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Restraint Saved the Day in 1962

October 27, 2002|Ann Louise Bardach | Ann Louise Bardach is the author of "Cuba Confidential: Love and Vengeance in Miami and Havana" and the editor of "Cuba: A Traveler's Literary Companion."

The first and only time the United States faced the real prospect of nuclear apocalypse was 40 years ago today. That was the day that a Russian missile, launched on the order of Fidel Castro, shot down an American U-2 spy plane, killing its pilot and catapulting the world to the brink of a nuclear war.

Today, as we stand poised for war with Iraq, it would be foolish not to examine the lessons learned from the Cuban missile crisis, and how restraint saved the day. We didn't get the regime change we were seeking, and in fact have yet to see a regime change in Cuba. But neither did we embark on a war fueled by nuclear weapons that would have changed the world as we know it.

From the moment Castro came to power, the U.S. began plotting to get rid of him. There were numerous clandestine attempts to do away with the Cuban leader -- many of them bordering on the loony. The most costly attempt, both in lives lost and political capital squandered, was the humiliating 1961 CIA-backed invasion of Cuba's Bay of Pigs. Preparation for the mission began in March 1960 under President Eisenhower, who ordered CIA Director Allen Dulles to begin training Cuban exiles for a planned invasion of Cuba. Eisenhower left office the next year with a warning to his successor, John F. Kennedy, that "the United States cannot allow the Castro government to continue to exist in Cuba."

Kennedy agreed and was keen to displace Castro, but he strongly favored covert action over direct intervention. In the spring of 1961, he signed off on a secret CIA plan for an exile force to invade Cuba from its southern shore at Bahia de los Cochinos -- the Bay of Pigs.

Almost every element of the planning and execution of the operation guaranteed its failure, beginning with its grievous underestimation of the depth of popular support behind the Cuban revolution and the preparedness of Castro. Some within the administration and Pentagon had entertained grave misgivings about the plan based on internal analyses, but they hoped the military would be summoned to the rescue if the attack foundered.

It was not to be. A force of 1,300 Cuban exiles stormed the beach on the morning of April 17. They were quickly vanquished by a large and well-organized Cuban force. When the smoke had cleared, more than 100 members of the U.S.-backed force were dead. The rest surrendered and were taken captive. No U.S. military force came to the rescue. It turned out that Kennedy had meant what he said: There would be no overt U.S. action.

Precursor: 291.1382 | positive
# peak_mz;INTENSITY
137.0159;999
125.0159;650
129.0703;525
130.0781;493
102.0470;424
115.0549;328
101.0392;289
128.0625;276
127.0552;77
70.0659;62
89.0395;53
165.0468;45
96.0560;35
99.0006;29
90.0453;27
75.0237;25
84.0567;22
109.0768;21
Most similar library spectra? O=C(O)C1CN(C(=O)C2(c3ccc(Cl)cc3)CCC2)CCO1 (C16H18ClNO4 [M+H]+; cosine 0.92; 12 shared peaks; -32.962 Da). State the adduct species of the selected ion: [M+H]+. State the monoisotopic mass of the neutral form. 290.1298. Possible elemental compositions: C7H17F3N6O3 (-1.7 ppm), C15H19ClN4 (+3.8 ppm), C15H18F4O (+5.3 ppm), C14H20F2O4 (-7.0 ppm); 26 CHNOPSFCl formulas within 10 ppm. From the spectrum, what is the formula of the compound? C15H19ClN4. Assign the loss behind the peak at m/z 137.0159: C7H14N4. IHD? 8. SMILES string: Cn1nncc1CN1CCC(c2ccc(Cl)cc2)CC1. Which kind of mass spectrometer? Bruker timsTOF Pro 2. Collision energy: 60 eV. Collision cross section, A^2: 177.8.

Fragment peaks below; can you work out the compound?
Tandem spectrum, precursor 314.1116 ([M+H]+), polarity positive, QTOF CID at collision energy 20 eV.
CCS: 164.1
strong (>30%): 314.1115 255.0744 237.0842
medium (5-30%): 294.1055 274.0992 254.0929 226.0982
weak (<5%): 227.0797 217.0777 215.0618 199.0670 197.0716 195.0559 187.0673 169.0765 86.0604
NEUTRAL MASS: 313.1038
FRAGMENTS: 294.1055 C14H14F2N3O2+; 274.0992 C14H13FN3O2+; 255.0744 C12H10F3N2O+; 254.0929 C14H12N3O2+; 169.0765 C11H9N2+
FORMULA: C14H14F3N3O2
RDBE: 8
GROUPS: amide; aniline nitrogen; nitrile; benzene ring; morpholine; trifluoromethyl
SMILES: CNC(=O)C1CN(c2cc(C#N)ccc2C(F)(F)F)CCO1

America's defeat to Castro's forces on the shores of southern Cuba conferred an international celebrity on the Cuban strongman: He was David, successfully vanquishing the Ugly American Goliath. The debacle, in the opinion of many historians, also led to the Cuban missile crisis.

Seeking to neutralize his northern neighbor, Castro began an all-out seduction of his Soviet allies, convincing Premier Nikita Khrushchev that serious firepower was needed to deter another U.S. invasion. In 1962, the Soviet Union surreptitiously installed intermediate-range nuclear missiles in the western province of Pinar del Rio.

On learning of the action, Kennedy moved quickly, ordering a naval quarantine of Cuba to intercept Soviet ships before the missiles could be made battle-ready. On Oct. 22, based on CIA reports that the Soviet Union was constructing sites for intermediate-range nuclear missiles in Cuba, the U.S. evacuated all nonessential personnel from the U.S. naval base at Guantanamo Bay. At 7 p.m., Kennedy addressed the country on national television, revealing that there were nuclear missile sites in Cuba.

With the two superpowers poised on a nuclear precipice, negotiations took on an urgent intensity. On Oct. 26, in a secret communication, Khrushchev agreed not to break the U.S. blockade and offered to withdraw Soviet missiles from Cuba if the United States pledged not to invade Cuba and agreed to remove its Jupiter missiles from Turkey.

But while the two statesmen were negotiating, Castro, with characteristic hubris and belligerence, had other ideas. A day after Khrushchev and Kennedy began brokering an agreement, Cuba shot down a U.S. surveillance plane. According to Carlos Franqui, a Castro biographer and former confidante, it was Castro himself who impulsively activated the missile that shot down the American U-2 spy plane, killing its pilot, U.S. Air Force Major Rudolf Anderson. Then Castro reportedly turned, faced his stupefied Russian advisors and said, "Well, now we'll see if there's war or not."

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